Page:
VIENNA (Reuters) - Tests show that some imported egg products in Austria have been contaminated with a potentially harmful insecticide, a health ministry official told broadcaster ORF on Monday, adding to the list of countries affected by an international health scare.
Millions of chicken eggs have been pulled from European supermarket shelves as a result of the scare over the use of the insecticide fipronil, and hundreds of thousands of hens may be culled in the Netherlands.
"Three quarters of the tests are negative," health ministry official Ulrich Herzog told ORF radio, adding that 80 samples had been taken from different parts of the country. "A quarter, however, were found to be positive in an initial investigation."
Only eight samples had been found to contain fipronil so far but further results were expected later on Monday, he said. ORF added, however, that the levels of fipronil found were roughly a tenth of those found in neighboring Germany.
"There is no immediate health risk," Herzog said. ORF added that suppliers would be informed of the results so that contaminated products could be called back.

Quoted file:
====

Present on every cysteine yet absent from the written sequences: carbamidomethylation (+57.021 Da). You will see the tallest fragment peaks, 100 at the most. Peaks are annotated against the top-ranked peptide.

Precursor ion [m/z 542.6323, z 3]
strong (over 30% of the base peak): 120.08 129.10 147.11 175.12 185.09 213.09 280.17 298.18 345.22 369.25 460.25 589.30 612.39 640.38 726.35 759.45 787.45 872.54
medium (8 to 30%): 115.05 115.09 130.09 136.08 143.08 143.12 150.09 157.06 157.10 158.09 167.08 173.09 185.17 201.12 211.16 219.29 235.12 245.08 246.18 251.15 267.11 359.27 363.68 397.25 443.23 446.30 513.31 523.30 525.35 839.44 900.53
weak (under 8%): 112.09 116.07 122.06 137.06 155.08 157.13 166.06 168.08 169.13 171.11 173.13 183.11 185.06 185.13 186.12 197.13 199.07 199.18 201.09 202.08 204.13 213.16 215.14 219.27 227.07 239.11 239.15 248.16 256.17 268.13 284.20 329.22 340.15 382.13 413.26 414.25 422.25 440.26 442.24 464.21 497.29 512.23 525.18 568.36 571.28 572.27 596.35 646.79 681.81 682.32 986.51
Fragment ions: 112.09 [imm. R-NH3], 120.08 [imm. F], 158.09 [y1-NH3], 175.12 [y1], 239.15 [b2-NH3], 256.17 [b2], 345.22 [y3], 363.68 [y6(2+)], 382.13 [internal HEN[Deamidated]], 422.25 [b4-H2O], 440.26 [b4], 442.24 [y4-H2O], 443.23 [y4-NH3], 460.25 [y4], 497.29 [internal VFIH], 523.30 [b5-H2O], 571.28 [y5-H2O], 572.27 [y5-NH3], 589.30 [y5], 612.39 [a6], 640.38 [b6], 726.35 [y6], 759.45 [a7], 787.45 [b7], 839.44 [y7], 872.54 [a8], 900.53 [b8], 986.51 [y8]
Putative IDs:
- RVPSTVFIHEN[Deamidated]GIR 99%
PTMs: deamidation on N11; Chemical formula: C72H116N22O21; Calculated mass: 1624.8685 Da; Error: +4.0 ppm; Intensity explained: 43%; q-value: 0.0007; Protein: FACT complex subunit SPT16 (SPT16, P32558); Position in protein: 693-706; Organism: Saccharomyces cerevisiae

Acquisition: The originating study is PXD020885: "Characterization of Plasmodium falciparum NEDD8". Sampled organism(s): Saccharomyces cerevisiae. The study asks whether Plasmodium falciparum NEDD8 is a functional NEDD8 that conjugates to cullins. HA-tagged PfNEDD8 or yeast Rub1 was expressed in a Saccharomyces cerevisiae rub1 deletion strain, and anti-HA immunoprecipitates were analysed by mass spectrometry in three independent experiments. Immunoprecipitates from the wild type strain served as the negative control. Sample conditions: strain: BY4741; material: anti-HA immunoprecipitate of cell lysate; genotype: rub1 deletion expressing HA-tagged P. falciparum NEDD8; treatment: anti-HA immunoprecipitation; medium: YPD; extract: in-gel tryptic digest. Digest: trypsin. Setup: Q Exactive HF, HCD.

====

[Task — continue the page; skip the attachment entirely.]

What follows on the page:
The health ministry was not immediately available for comment.
Some national regulators in Europe have voiced concern that many contaminated eggs have entered the food chain, mainly through processed products such as biscuits and cakes.
While a large amount of contaminated eggs would need to be eaten to show negative health effects, fipronil is considered moderately toxic and can cause organ damage in humans.
Fipronil is widely used to treat pets for ticks and fleas but its use in the food chain, for example to clean out barns, is forbidden in the European Union. Austria also bans its use on crops.
The Dutch authorities on Thursday arrested two directors of the company at the center of the food safety scare, with prosecutors saying they suspected them of threatening public health and possession of a prohibited pesticide.
Fresh eggs sold in Austria are mostly produced within the country, and the health ministry had said last week there was no indication that the Austrian poultry industry had been affected by the contaminated egg scandal.
The first reports of suspected cases in Austria last week involved eggs that had been processed in Germany and then imported.
"There is no indication so far that fipronil was detected in Austrian products, especially in fresh Austrian eggs," Herzog said.
Batches of possibly contaminated eggs from the Netherlands and Germany have been shipped to Sweden, Switzerland, France and Britain, EU filings showed earlier this month.
(Reporting by Francois Murphy; Editing by Richard Balmforth)